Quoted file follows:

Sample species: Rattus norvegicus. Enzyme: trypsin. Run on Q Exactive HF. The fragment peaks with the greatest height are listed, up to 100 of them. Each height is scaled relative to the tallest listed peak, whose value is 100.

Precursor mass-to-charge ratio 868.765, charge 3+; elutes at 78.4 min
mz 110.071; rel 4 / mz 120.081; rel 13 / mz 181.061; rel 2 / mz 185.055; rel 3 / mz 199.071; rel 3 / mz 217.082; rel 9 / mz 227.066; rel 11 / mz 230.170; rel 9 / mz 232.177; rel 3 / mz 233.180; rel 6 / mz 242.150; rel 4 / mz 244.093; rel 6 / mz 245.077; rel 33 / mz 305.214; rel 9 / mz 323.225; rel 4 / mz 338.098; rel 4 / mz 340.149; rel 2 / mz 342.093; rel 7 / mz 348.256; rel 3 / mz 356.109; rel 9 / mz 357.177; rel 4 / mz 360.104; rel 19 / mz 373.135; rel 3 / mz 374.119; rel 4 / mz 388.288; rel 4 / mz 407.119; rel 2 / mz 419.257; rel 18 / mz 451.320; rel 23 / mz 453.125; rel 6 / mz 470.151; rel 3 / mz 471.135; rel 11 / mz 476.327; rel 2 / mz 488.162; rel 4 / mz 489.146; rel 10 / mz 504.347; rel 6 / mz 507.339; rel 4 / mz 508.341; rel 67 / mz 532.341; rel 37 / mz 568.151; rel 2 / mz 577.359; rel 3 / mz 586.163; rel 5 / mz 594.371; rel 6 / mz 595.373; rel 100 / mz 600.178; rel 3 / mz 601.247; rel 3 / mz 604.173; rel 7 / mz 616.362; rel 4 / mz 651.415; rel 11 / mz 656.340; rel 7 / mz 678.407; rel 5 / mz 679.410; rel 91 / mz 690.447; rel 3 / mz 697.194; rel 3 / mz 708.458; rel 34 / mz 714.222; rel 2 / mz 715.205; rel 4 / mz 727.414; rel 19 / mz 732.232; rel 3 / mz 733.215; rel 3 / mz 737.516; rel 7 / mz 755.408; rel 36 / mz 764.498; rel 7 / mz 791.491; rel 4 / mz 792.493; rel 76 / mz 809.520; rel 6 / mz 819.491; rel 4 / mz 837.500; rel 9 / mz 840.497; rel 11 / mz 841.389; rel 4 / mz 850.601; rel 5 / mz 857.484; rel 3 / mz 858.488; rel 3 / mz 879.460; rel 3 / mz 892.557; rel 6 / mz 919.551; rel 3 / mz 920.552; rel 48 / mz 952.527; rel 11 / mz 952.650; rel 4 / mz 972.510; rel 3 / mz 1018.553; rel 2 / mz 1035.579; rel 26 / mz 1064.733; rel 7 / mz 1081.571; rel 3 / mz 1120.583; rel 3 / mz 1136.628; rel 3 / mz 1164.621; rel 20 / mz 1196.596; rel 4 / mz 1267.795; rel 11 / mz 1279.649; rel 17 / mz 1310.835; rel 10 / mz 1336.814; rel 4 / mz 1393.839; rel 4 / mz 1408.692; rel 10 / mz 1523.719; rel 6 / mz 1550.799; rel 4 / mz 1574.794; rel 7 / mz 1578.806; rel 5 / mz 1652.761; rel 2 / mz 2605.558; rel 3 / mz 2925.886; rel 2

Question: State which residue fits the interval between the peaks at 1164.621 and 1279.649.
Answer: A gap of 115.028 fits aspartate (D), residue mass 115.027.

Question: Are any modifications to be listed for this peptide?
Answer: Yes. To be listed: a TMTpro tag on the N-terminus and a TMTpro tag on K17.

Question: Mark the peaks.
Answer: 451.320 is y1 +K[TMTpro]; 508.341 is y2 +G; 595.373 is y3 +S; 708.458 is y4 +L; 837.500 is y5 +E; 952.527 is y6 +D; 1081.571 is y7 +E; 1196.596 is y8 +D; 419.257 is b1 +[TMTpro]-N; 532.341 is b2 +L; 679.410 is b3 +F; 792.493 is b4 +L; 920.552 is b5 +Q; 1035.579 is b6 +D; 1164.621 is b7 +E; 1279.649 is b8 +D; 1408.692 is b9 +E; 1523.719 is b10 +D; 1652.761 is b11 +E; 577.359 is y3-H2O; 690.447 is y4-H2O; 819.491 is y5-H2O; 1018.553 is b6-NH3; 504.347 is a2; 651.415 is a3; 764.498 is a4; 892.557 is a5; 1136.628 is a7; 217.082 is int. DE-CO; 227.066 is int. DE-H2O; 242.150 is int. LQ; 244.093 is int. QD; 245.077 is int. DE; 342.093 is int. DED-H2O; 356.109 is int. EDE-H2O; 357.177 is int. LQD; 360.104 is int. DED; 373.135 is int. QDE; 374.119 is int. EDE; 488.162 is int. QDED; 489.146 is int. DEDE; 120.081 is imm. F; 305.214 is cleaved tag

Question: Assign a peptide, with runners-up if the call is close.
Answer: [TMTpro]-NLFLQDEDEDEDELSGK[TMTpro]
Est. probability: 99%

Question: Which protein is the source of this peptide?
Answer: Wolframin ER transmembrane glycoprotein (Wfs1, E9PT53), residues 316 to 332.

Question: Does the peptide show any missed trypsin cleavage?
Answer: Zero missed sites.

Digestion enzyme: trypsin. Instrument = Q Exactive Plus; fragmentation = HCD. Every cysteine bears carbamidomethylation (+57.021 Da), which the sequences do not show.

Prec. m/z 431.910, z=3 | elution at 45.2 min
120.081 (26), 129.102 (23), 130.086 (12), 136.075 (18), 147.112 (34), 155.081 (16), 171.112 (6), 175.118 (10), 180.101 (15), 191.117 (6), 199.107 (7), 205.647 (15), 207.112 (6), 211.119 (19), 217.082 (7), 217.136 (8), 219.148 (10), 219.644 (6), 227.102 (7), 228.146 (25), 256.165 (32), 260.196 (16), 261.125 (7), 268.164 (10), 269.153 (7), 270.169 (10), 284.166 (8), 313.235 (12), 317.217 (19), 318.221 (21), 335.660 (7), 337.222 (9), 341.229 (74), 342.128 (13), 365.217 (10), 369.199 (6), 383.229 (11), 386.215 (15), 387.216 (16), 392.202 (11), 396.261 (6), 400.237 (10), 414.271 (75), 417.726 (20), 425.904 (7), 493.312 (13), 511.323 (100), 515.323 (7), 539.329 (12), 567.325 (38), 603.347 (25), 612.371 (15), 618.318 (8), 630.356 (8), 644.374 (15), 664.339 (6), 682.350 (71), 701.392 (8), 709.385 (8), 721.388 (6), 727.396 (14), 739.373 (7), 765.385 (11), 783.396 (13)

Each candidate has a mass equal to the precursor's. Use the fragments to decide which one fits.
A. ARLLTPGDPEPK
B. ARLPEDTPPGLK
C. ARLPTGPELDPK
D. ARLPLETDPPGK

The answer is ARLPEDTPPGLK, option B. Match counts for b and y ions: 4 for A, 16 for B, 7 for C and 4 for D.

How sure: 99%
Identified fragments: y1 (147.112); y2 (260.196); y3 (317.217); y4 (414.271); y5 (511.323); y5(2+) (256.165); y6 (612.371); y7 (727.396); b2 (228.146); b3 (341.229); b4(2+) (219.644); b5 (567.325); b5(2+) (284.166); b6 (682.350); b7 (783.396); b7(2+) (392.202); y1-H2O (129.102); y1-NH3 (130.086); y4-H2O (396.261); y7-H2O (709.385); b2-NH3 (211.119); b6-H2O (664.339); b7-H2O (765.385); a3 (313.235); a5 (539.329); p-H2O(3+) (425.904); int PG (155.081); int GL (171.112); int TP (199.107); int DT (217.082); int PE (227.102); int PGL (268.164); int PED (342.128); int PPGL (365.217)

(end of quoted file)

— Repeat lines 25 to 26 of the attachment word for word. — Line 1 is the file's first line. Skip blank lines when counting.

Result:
The answer is ARLPEDTPPGLK, option B. Match counts for b and y ions: 4 for A, 16 for B, 7 for C and 4 for D.

How sure: 99%